Over the past year I’ve worked with hundreds of product managers in dozens of companies, and there’s been one question that has sounded like a persistent drum beat: “What is the difference between the role of a product owner and a product manager?”.
When confronted with this question, I used to hesitate, because from company to company there are a million things that can affect the roles; the product, larger organization structure, product development process, cultural differences, regional differences in commonly-used titles, the list goes on.
On the advice of my colleague Martin Eriksson, I now turn the question around on the questioner, and put forward two questions for them to consider, namely: “What are you trying to fix?”, and/or “What outcomes are you looking to achieve?”. It makes sense that before you look to impose a new or different role, you should have a clear understanding of what’s happening now.
At a high level, there are two buckets of work. The first is to set the strategic vision and continual alignment of the product with the rest of the organization. The second bucket is implementing, tracking, and reporting back on progress. In my experience, one role handles elements of both of these buckets. In Scrum that person is called the product owner. In Agile that person is called the product manager. In general, when referring to these responsibilities the two roles are completely interchangeable.
Complexity is introduced when organizations add a layer of hierarchical oversight, aka the layer that is ultimately responsible for making decisions about the product vision. When I worked at Pivotal Labs, an Agile shop, we referred to our client sponsor as the product owner. They could also be referred to as the business owner or more generally the key stakeholder. In organizations that implement Scrum, this becomes muddied because the product owner runs the backlog, but isn’t empowered with a final say, so a product manager gets slotted in. You see the rub?
Mind the Product Training is currently working on a project that illustrates this point. Despite the fact that I’ve been a digital product manager for the past eight years, I’m not a product manager at Mind The Product – I’m the Director of Training Products. My main remit is service design for our training programs. Yet, there are several digital products that Training needs in order for the service to function properly and I don’t have time to manage those projects and deliver our service.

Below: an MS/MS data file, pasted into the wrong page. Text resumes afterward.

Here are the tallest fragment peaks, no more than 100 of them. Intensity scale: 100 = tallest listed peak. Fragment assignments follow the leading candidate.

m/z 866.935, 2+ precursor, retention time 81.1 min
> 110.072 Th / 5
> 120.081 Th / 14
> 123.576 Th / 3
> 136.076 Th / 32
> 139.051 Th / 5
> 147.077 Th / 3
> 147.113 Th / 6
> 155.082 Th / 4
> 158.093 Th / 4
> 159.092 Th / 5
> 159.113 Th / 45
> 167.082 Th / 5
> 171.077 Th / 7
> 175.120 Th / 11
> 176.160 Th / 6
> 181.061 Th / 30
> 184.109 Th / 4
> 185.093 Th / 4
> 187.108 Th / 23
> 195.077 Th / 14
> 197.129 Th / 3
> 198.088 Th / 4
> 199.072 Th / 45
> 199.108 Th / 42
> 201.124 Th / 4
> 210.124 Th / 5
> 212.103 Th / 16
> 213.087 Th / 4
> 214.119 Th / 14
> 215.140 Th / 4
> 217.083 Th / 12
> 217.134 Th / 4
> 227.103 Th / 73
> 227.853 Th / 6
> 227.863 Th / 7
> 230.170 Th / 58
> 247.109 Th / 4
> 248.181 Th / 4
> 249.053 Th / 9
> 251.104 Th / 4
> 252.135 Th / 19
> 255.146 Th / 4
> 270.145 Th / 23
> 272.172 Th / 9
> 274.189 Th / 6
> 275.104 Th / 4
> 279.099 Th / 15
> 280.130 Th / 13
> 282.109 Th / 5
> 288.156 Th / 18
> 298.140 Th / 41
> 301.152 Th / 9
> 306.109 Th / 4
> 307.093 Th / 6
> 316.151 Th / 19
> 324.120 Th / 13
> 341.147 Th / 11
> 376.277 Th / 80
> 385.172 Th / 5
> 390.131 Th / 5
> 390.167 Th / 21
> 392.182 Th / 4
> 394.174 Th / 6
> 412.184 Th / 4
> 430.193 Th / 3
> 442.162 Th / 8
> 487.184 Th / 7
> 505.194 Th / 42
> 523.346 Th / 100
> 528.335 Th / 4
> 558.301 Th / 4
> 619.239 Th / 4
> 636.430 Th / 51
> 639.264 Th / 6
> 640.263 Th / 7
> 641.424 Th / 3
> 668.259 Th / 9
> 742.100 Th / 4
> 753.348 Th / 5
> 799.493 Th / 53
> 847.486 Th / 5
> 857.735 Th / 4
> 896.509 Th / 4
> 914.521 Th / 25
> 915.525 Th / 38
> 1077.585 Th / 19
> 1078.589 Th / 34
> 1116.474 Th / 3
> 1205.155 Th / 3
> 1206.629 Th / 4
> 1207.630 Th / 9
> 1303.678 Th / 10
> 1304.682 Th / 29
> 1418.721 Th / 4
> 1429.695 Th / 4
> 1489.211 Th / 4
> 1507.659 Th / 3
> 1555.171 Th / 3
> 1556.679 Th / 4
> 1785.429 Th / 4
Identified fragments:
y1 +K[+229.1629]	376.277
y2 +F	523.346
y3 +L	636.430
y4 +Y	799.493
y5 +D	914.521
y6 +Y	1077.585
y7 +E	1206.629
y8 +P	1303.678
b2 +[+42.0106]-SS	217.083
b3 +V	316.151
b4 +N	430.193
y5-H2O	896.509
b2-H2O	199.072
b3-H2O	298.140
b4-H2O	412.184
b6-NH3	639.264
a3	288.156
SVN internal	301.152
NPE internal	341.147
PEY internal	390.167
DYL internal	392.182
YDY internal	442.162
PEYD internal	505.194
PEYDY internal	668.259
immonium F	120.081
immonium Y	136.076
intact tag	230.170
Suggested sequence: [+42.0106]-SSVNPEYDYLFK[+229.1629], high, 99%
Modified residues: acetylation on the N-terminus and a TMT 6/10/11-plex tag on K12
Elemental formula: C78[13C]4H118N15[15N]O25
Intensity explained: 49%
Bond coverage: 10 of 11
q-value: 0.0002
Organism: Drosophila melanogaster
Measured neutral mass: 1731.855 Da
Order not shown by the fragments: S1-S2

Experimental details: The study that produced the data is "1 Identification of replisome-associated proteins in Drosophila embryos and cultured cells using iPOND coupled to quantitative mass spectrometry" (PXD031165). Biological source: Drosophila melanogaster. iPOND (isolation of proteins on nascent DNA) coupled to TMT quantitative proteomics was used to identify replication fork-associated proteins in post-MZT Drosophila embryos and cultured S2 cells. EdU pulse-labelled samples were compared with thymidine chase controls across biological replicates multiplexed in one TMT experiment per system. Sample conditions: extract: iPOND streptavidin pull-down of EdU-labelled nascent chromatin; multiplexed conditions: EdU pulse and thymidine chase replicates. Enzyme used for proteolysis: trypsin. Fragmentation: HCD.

Enter Christopher Massey, Mind The Product’s Product Manager (so meta). He is responsible for the planning and delivery of all of Mind the Product’s digital products, including our website and admin tools. Our training program is past its testing phase, and we can now turn our attention to honing our digital interactions and touch points. So I called for a meeting with product (Chris), marketing (the brilliant Amy Roberts) and myself. We came out with a nice plan for moving forward with our needed training pages. Chris will be the product manager, and I will be the product owner.
So let’s unpack this a bit. Why is Chris the product manager in this scenario? Simply put, it’s his current title, but more closely, he will be managing the breakdown of vision into workable stories, and will ensure that the delivery team understands intention, value, and priority. Chris will manage the “how” of the product. My role as product owner will be to hold the training goals and vision so that the digital products can be appropriately guided. I will own the “why” of the product because I’ve spent the past 12 months figuring it out. At other times, for other products, Chris will actually wear both of those hats because he will have done the work to create the product vision, and he is empowered by Mind the Product to do so. In those cases, there is no need for a product owner.
My point in presenting this scenario is that the titles are not as important as understanding the outcomes that you would like to achieve, and the weaknesses in your current structure and process.
Here are some questions that you could take to your team, not necessarily to impose a new or different role, but to understand whether your product role is appropriately empowered and supported to deliver the product.
- Who is currently doing what right now?
- What are you trying to fix first? Second?
- What are the main challenges of the key players?
- Who holds information you need?
- Do you feel you have clear access to the information you need?
- What is your process for making decisions?
- Is there clarity around current process? Is ownership clear? Are your people empowered?
- Is alignment and reporting an issue? Why?
- What does success look like?
If you gather answers to these questions via one-to-one interviews with relevant parties, you will at least come up with a better understanding of what’s happening in your team. Next, I would recommend a collaborative retrospective framed around improving process, focused on creating action items with assigned responsibility to individuals. This would then become your “beta test” for changing roles.
I’d like to hear from you. Do you have product owners? Product managers? How does it work for you?